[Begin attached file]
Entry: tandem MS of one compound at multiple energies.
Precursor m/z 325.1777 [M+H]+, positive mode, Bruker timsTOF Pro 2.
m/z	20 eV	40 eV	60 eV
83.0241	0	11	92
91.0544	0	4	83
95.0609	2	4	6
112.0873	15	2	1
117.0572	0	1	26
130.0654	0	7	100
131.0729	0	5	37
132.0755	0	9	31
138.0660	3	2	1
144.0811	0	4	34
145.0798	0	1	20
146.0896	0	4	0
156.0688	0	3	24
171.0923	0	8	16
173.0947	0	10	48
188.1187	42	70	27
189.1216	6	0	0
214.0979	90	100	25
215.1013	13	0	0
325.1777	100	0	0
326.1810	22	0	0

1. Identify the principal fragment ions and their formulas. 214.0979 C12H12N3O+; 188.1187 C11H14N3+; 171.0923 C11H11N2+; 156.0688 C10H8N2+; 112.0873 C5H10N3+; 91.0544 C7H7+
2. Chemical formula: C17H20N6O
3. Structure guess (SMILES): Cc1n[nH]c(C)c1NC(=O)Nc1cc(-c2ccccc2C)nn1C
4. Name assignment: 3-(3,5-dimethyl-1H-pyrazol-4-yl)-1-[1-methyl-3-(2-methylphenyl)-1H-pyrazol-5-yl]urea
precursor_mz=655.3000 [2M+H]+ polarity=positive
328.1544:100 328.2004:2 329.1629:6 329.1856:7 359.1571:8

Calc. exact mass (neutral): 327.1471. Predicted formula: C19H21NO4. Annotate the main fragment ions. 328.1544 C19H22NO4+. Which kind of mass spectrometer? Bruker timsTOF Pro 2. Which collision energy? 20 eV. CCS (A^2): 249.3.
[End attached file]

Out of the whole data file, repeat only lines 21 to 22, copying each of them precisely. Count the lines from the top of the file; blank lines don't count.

214.0979	90	100	25
215.1013	13	0	0